Government won't sell St John Street building

Completed in 1861, the government office in St John Street is the second oldest purpose-built public building.
Completed in 1861, the government office in St John Street is the second oldest purpose-built public building.

The state government will not sell its St John Street offices but will progress with its $7 million Launceston consolidation strategy.

As speculation about the future use of Hobart’s Treasury building continues, Tasmanian Treasurer Peter Gutwein said the government was progressing with its centralised property management strategy.

In the 2017-2018 state budget, the government allocated $7 million to the program, which included the establishment of “new contemporary government office space” at the CH Smith site.

Mr Gutwein said the government had previously made a decision to “not proceed with selling the St John Street offices”.

"The consolidation process of office space in the north is now underway and recently the National Trust was relocated to the ground floor of St John Street,” he said.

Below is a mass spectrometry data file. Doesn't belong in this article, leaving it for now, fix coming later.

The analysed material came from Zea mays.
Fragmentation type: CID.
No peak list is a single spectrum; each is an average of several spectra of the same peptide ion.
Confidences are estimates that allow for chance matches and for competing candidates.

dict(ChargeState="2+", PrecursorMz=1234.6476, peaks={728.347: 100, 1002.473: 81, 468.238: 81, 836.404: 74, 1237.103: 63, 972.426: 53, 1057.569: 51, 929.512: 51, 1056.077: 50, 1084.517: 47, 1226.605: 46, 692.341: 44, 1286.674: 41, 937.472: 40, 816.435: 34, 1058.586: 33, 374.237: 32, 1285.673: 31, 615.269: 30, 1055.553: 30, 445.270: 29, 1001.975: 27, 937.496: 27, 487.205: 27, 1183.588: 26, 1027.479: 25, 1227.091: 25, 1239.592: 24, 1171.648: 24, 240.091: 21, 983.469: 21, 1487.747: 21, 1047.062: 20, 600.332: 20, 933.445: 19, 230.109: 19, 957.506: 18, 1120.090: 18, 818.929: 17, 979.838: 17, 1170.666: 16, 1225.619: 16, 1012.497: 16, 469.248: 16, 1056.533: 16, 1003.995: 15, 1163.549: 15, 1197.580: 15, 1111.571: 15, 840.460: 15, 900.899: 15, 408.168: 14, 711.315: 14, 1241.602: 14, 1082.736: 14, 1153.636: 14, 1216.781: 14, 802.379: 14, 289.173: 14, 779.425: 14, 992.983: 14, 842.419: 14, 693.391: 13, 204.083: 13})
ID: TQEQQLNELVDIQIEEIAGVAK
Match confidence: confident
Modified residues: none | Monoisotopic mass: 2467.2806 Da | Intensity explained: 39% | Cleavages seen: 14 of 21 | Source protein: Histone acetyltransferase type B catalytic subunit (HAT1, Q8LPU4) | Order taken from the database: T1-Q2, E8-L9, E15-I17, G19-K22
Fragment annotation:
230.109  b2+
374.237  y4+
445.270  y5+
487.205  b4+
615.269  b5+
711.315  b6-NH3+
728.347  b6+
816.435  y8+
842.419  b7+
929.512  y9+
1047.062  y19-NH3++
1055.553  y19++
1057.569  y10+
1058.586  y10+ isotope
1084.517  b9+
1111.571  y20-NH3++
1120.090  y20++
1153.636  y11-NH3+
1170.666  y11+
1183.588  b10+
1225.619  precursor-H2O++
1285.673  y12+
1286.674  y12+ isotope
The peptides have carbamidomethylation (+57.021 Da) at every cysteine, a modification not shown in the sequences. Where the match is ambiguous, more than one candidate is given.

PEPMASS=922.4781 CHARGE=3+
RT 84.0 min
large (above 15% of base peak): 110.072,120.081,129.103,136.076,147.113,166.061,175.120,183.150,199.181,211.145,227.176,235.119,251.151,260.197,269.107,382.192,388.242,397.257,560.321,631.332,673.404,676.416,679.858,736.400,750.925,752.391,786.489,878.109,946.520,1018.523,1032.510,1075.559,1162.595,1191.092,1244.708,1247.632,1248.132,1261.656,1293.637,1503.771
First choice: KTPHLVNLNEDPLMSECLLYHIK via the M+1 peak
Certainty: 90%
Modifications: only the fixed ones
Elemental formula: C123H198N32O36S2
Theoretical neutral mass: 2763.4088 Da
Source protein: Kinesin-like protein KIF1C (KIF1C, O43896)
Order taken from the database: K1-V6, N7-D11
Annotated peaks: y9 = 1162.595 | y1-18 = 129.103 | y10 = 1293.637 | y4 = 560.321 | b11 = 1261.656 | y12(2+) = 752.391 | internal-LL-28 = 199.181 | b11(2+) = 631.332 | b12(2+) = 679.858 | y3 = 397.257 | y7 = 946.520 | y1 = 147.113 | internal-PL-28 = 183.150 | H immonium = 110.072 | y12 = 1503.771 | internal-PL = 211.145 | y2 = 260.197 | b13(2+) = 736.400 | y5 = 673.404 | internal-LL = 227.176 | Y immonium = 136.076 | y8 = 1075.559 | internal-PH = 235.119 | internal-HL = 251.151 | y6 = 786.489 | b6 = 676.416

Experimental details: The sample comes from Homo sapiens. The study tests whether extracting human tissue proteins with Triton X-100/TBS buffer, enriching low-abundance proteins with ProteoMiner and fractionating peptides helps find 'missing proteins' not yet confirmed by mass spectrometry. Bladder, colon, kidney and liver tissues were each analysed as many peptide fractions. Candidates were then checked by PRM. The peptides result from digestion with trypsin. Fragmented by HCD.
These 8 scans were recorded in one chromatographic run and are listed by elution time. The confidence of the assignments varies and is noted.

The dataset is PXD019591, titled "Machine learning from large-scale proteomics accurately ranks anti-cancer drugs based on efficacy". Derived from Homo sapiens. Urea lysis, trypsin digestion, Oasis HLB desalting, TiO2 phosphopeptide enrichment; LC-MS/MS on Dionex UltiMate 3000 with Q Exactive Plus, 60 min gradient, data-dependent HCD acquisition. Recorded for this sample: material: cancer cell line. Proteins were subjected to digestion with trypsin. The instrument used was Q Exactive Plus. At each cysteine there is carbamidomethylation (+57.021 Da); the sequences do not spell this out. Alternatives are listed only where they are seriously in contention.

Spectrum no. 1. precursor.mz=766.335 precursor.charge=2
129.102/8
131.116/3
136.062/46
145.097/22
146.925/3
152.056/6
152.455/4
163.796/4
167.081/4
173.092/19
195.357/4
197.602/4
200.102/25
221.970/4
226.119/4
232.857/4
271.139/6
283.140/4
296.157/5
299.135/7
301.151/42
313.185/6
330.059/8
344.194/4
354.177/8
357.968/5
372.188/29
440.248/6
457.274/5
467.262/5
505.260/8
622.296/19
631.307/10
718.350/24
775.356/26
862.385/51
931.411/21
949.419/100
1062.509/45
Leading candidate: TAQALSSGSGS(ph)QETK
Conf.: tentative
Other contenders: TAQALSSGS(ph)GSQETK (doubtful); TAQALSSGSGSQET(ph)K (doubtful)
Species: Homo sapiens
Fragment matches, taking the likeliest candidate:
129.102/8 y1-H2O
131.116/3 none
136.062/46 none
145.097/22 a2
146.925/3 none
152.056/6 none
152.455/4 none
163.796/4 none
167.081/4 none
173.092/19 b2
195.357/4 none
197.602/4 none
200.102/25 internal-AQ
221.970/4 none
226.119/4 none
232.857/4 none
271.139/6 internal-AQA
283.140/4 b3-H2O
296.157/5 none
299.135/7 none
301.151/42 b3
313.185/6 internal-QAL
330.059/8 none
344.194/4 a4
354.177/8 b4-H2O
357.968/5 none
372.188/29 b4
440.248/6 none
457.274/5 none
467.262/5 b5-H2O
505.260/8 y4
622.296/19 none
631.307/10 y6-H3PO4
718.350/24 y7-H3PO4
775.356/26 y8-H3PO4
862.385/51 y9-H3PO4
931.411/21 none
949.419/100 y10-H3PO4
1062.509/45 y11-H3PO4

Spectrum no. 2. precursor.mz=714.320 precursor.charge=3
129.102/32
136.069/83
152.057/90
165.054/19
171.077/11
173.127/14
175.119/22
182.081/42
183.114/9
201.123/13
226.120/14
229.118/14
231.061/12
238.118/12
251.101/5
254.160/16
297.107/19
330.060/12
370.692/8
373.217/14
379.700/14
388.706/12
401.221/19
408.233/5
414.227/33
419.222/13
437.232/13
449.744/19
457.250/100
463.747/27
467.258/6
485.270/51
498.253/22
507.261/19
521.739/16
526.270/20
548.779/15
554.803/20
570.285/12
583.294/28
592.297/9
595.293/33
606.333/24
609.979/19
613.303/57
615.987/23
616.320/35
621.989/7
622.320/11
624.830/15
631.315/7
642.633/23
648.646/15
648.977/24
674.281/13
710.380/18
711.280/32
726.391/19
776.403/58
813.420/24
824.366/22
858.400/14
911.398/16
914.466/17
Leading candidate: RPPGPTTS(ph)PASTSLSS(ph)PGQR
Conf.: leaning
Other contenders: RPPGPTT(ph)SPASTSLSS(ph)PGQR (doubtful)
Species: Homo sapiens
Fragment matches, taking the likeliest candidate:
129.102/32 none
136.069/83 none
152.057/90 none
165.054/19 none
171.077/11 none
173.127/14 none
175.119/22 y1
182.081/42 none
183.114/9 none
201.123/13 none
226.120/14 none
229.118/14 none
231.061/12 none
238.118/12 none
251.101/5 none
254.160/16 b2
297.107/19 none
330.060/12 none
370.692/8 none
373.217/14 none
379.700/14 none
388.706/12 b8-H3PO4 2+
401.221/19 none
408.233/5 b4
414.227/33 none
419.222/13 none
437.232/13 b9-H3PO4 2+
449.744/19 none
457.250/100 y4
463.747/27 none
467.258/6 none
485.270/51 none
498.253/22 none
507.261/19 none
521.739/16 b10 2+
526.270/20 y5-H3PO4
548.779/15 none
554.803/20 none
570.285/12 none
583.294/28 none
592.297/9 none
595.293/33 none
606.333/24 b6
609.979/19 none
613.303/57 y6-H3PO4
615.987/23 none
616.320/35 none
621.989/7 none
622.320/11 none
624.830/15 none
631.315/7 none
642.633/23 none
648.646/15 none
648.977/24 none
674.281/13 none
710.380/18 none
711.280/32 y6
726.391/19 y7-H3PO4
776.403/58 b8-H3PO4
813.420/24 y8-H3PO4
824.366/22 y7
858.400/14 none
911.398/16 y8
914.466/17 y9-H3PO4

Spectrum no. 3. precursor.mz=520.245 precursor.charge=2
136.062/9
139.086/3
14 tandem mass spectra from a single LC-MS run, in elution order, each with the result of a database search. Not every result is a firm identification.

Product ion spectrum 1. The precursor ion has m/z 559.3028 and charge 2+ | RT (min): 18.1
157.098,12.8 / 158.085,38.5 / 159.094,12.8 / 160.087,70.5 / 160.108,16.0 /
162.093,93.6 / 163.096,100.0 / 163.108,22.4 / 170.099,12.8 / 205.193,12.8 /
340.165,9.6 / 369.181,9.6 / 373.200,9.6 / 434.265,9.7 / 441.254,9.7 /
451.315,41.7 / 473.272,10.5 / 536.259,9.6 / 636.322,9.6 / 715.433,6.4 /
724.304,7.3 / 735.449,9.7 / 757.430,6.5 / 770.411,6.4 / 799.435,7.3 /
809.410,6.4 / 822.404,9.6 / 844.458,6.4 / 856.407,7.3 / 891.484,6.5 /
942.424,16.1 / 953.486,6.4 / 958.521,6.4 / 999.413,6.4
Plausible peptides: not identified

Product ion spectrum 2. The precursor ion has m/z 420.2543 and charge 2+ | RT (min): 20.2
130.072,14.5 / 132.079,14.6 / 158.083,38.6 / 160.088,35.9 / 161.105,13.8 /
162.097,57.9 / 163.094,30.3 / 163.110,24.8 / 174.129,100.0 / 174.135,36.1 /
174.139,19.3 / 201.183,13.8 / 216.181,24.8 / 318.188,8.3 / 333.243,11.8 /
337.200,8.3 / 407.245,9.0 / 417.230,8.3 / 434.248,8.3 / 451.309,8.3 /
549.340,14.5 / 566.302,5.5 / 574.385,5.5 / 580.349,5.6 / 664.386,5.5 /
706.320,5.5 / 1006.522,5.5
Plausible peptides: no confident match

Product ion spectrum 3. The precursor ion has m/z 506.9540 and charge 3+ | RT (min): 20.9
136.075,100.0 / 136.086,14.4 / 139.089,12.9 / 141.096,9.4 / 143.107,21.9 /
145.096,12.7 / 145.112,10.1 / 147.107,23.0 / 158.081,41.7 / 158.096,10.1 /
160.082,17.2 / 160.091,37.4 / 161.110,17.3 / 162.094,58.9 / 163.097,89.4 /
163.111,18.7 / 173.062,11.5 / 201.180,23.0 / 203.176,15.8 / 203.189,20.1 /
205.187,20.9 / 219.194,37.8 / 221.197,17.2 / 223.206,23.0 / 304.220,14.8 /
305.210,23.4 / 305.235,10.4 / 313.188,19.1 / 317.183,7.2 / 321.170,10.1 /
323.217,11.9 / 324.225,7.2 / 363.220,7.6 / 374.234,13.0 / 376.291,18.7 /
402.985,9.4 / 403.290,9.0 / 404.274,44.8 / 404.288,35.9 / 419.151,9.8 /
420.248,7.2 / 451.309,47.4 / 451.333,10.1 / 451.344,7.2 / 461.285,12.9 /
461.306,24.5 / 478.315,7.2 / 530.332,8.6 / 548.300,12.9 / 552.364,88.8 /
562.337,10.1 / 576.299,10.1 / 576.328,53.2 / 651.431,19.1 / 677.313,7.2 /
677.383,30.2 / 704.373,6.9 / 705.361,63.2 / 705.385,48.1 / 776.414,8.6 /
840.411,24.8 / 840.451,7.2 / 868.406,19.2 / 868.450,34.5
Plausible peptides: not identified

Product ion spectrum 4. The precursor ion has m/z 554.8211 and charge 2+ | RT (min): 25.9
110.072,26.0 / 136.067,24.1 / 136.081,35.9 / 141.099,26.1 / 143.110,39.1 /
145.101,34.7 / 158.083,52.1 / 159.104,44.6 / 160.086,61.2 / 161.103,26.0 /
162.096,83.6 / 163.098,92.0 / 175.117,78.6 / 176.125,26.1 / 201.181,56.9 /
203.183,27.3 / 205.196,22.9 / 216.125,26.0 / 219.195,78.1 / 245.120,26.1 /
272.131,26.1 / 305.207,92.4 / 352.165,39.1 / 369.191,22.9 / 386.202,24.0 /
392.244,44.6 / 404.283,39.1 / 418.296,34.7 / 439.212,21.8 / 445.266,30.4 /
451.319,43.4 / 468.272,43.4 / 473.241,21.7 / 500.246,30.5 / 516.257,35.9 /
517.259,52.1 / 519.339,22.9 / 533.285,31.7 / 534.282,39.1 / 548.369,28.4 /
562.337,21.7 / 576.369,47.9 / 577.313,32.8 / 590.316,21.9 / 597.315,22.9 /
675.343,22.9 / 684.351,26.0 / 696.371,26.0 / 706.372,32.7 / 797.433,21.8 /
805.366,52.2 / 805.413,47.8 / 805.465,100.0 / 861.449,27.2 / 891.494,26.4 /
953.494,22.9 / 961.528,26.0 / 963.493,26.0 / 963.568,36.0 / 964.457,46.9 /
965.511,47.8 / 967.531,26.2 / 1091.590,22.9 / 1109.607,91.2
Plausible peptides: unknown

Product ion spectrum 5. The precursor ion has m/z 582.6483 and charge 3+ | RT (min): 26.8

“The CH Smith building is progressing and we expect to take possession in early 2019.” 

Peter Gutwein outside the St John Street offices.

Peter Gutwein outside the St John Street offices.

Serving as a base for the government in Launceston, the St John Street building is the second-oldest purpose-built public building in Tasmania, completed in 1861.

Mr Gutwein said the head lease had been finalised and the government was finalising the tenancies for the building.

He said it was envisaged the Department of State Growth, Education and Health would be the tenants.

“An example of the centralisation strategy is the relocation of Education staff from the Inveresk offices as a result of the future UTAS development on that site,” Mr Gutwein said.

The treasurer said the government’s Hobart office centralisation strategy, which is expected to save about $5 million each year, was associated with the relocation of a number of tenancies to the Parliament Square development.

“It is expected that savings will be realised in the north as well, allowing for increased investment into essential services such as health and education,” he said.